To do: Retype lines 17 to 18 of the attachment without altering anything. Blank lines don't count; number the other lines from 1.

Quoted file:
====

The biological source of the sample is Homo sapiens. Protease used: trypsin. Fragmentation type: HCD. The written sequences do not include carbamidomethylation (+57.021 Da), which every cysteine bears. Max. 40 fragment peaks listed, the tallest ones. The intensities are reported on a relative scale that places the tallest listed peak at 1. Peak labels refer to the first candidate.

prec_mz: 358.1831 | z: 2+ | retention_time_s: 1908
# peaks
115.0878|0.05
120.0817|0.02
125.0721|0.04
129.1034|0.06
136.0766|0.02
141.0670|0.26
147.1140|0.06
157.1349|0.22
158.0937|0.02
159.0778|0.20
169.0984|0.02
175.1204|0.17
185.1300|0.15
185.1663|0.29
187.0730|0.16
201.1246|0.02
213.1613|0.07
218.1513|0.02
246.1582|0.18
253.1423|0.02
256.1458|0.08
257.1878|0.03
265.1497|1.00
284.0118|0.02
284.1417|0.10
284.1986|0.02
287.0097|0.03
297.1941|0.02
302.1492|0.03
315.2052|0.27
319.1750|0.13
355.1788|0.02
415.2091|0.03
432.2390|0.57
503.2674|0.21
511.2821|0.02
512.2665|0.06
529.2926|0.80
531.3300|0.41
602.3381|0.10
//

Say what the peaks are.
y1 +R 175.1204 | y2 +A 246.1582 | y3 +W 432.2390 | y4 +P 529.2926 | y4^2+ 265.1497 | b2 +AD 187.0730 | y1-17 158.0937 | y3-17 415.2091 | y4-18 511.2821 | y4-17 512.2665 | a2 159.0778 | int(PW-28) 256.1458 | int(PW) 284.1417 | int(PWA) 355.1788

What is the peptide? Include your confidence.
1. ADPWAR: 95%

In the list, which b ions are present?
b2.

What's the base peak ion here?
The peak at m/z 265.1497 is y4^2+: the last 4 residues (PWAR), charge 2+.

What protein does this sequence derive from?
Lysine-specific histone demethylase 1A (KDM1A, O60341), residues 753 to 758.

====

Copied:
185.1663|0.29
187.0730|0.16